Big Black Mesa

Central

Big Black Mesa

Prescott National Forest, Prescott
By Annette McGivney

While Prescott and Jerome were legendary a century ago for the metal deposits that drew fortune seekers from around the globe, a town nearby had its own, lesser-known mineral claim to fame. The village of Puntenney, just north of Prescott, was the epicenter of Arizona’s “lime rush” in the late 19th and early 20th centuries. Rendered from limestone and cooked in a kiln, lime was used to make mortar, plaster and glass, and to tan leather. The rocks between Prescott and Ash Fork harbored rich limestone deposits, but few were as big as the one discovered by Ohio native George Puntenney in the late 1800s. For a tour of what’s left of Puntenney’s empire, detour off State Route 89 onto Forest Road 573 through the Prescott National Forest. This 21-mile ramble across scenic, wildlife-rich country remains much as it was during Arizona’s Territorial days. 

As you drive north on SR 89 from Prescott, FR 573 is on the west side of the highway, just past Milepost 344. The unsigned turnoff is easy to miss — if you cross Hell Canyon, you’ve gone too far. Head west on the dirt road for 3.2 miles to reach what remains of Puntenney: a crumbling, 40-foot-tall brick tower. After George Puntenney discovered the limestone deposit on the south side of Hell Canyon, he staked his claim and built this tower, which is believed to be the first lime kiln in Arizona. A small town, including a school and a post office, formed around the Puntenney Lime Co., and George and his wife, Lucy, raised five children there. Today, about all that’s left is the kiln.

As you continue on FR 573, on the right is Hell Canyon — likely named for how hard it was to get a wagon across the steep, rocky chasm. For 21st century drivers, the unmaintained road doesn’t seem much easier, with 2-foot-deep ruts and steep descents in some stretches. And while navigating the road demands your attention, it’s hard to not be distracted by the scenic piñon-juniper landscape. Agave stalks rise from limestone-covered hillsides, and far below, green gullies are filled with oaks and junipers. 

This rocky tableland, bordered by Big Chino Valley to the south and Hell Canyon to the north, is Big Black Mesa. The area is rich with wildlife, including mule deer, javelinas, coyotes and pronghorns. Bird species commonly seen here include gray and ash-throated flycatchers, gray vireos and golden eagles. What you probably won’t see is another human. Since the lime company shut down in the 1930s, Big Black Mesa has remained wild and undeveloped.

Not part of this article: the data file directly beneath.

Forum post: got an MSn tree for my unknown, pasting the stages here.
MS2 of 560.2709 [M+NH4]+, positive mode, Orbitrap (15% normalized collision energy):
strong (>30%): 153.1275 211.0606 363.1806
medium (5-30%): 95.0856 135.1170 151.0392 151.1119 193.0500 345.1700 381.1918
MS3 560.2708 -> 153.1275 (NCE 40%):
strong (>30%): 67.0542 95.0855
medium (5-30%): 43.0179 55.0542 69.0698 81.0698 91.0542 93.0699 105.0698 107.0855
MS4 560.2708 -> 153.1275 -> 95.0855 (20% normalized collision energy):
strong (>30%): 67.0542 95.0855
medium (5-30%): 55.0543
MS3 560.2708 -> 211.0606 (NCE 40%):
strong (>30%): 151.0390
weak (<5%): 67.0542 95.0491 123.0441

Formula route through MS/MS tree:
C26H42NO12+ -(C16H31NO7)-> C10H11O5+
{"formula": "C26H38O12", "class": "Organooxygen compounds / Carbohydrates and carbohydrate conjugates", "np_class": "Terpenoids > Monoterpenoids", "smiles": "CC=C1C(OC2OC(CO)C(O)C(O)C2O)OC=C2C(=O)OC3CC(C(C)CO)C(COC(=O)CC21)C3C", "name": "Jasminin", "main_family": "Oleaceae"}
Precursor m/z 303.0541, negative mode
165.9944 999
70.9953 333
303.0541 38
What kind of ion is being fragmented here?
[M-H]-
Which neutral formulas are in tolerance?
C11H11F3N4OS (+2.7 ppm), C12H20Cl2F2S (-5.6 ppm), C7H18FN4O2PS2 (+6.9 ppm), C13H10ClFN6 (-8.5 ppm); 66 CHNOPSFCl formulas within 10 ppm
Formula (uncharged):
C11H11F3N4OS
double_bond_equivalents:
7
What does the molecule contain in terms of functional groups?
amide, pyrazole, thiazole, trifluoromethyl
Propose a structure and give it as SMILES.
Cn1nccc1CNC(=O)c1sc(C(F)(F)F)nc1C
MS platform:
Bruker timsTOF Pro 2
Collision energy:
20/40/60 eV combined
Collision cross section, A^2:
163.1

Around Mile 10, FR 573 climbs above Limestone Canyon, offering a bird’s-eye view and a welcome respite from the technical four-wheeling. This panoramic vista at the drive’s halfway point is an excellent picnic spot. Hell Canyon drops away to the north, and on the northeastern horizon, Bill Williams Mountain rises to a 9,170-foot summit. From here, it’s another 2 miles across rutted red dirt to the national forest boundary. The geology changes from limestone to red flagstone, which lines the route, now called Bullock Road, for 7.5 miles before you reconnect with SR 89 and the modern world. 

You can hang a left and drive a few miles north to Ash Fork and Interstate 40, or drive south on SR 89 to complete the loop. If you’re heading back to Prescott, you’ll notice the Drake Cement plant on the north side of Hell Canyon, just up the highway from the ruins of Puntenney. It opened in 2011, long after George Puntenney’s business closed, but it draws from the same dream and mineral riches. The lime rush lives on.

Photo: Forest Road 573 winds through a rugged landscape in the Prescott National Forest. | Jeff Kida

Tour Guide

Note: Mileages are approximate. 

Length: 21 miles one way (from State Route 89)
Directions: From Prescott, go north on State Route 89 for 33 miles to Forest Road 573. Turn left onto FR 573, which later becomes Bullock Road, and continue 21 miles back to SR 89.
Vehicle requirements: A high-clearance, four-wheel-drive vehicle is required. Technical four-wheel-drive experience is recommended. Do not attempt the route in wet weather.
Warning: Back-road travel can be hazardous, so be aware of weather and road conditions. Carry plenty of water. Don’t travel alone, and let someone know where you are going and when you plan to return.
Information: Chino Valley Ranger District, 928-777-2200 or www.fs.usda.gov/prescott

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